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ARS Home » Northeast Area » Beltsville, Maryland (BARC) » Beltsville Agricultural Research Center » Animal Genomics and Improvement Laboratory » Research » Publications at this Location » Publication #354892

Research Project: Improving Dairy Animals by Increasing Accuracy of Genomic Prediction, Evaluating New Traits, and Redefining Selection Goals

Location: Animal Genomics and Improvement Laboratory

Title: 10 years of revolution: Paul VanRaden looks at the evolution of genomics

item SAVAGE, DOUG - Non ARS Employee

Submitted to: Holstein International
Publication Type: Popular Publication
Publication Acceptance Date: 7/10/2018
Publication Date: 8/1/2018
Citation: Savage, D. 2018. 10 years of revolution: Paul VanRaden looks at the evolution of genomics. Holstein International. 25(8):16–17.

Interpretive Summary:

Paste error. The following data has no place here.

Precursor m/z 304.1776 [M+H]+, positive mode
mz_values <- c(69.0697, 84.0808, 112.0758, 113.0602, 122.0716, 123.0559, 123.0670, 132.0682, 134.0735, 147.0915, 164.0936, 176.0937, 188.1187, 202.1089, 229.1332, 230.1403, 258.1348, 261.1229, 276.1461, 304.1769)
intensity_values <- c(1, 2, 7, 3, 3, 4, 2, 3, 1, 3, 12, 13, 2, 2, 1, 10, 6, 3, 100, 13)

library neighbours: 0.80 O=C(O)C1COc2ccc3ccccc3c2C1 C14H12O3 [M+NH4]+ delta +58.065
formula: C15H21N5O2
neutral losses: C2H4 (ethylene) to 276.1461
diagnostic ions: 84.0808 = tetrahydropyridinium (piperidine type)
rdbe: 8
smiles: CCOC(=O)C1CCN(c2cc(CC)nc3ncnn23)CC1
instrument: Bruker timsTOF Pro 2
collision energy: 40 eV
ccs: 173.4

Technical Abstract: The arrival of genomics 10 years ago has evolved into the biggest revolution the cattle breeding industry has seen. A look back at some of the developments as genomics were implemented is presented. A breakthrough in the speed of genotyping allowed thousands of markers to be tested cheaply and the subsequent development of a genotyping chip with 50,000 single-nucleotide markers. Although data quality was good, thousands of progeny-tested bulls had to be genotyped to prove that genomic selection works. Once genomics was verified to be much more accurate than parent average in predicting genetic merit of the sons of those bulls, artificial-insemination organizations started genotyping young bulls. Initially the main use of the technology was planned for selection of bulls, but then it was realized that the value was even greater for improving accuracy of evaluations for cows. At first, breeders started genotyping their favorite cows but soon discovered it was more important to genotype heifers. The biggest growth area was for large commercial herds, and many now genotype all their heifer calves and use the results for selecting and managing their herds. Over half a million genotypes are added annually to the U.S. database maintained by the Council on Dairy Cattle Breeding (CDCB), and that database now includes information from over 2.1 million Holsteins from the United States, Canada, and 55 other countries. North America has had an edge over other countries because of its aggressive use of genomics to shorten generation interval and identify genetic outliers among progeny. The technology also has led to other uses including pedigree discovery. Whole herds without parentage recording can now have sire, maternal grandsire, and sometimes even maternal great-grandsire determined based on a 3-generation pedigree generated from one test. Dairy-cattle breeding has been a leader in the use of genomics because of the size of the database, but the use of genomic tools for humans and other species is growing. One future growth area for dairy cattle genomics is the genotyping of all cows.